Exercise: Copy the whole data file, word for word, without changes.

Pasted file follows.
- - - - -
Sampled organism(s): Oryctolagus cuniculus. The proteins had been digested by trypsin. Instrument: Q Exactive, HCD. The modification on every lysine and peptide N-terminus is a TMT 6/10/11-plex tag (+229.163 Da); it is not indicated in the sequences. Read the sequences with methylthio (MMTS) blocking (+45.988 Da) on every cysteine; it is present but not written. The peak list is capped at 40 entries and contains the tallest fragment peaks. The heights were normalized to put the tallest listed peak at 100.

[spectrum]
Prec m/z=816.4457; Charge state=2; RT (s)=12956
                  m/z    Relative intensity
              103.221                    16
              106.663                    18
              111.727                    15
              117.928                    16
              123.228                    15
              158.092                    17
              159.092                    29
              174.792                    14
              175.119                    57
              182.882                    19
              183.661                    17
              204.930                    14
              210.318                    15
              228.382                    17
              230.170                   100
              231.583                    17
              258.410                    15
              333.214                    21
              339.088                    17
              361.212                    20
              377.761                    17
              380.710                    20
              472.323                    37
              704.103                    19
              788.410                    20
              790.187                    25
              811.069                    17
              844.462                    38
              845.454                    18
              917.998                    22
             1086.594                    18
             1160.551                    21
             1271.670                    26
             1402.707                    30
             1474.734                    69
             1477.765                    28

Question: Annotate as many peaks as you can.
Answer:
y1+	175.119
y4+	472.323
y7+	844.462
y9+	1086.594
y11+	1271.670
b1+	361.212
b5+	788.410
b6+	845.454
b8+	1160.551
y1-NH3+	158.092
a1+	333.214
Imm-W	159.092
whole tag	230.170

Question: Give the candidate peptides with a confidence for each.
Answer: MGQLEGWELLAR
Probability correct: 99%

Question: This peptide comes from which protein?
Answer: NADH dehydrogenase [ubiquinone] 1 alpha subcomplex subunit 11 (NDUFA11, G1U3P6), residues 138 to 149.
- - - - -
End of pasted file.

Sampled organism(s): Oryctolagus cuniculus. The proteins had been digested by trypsin. Instrument: Q Exactive, HCD. The modification on every lysine and peptide N-terminus is a TMT 6/10/11-plex tag (+229.163 Da); it is not indicated in the sequences. Read the sequences with methylthio (MMTS) blocking (+45.988 Da) on every cysteine; it is present but not written. The peak list is capped at 40 entries and contains the tallest fragment peaks. The heights were normalized to put the tallest listed peak at 100.

[spectrum]
Prec m/z=816.4457; Charge state=2; RT (s)=12956
                  m/z    Relative intensity
              103.221                    16
              106.663                    18
              111.727                    15
              117.928                    16
              123.228                    15
              158.092                    17
              159.092                    29
              174.792                    14
              175.119                    57
              182.882                    19
              183.661                    17
              204.930                    14
              210.318                    15
              228.382                    17
              230.170                   100
              231.583                    17
              258.410                    15
              333.214                    21
              339.088                    17
              361.212                    20
              377.761                    17
              380.710                    20
              472.323                    37
              704.103                    19
              788.410                    20
              790.187                    25
              811.069                    17
              844.462                    38
              845.454                    18
              917.998                    22
             1086.594                    18
             1160.551                    21
             1271.670                    26
             1402.707                    30
             1474.734                    69
             1477.765                    28

Question: Annotate as many peaks as you can.
Answer:
y1+	175.119
y4+	472.323
y7+	844.462
y9+	1086.594
y11+	1271.670
b1+	361.212
b5+	788.410
b6+	845.454
b8+	1160.551
y1-NH3+	158.092
a1+	333.214
Imm-W	159.092
whole tag	230.170

Question: Give the candidate peptides with a confidence for each.
Answer: MGQLEGWELLAR
Probability correct: 99%

Question: This peptide comes from which protein?
Answer: NADH dehydrogenase [ubiquinone] 1 alpha subcomplex subunit 11 (NDUFA11, G1U3P6), residues 138 to 149.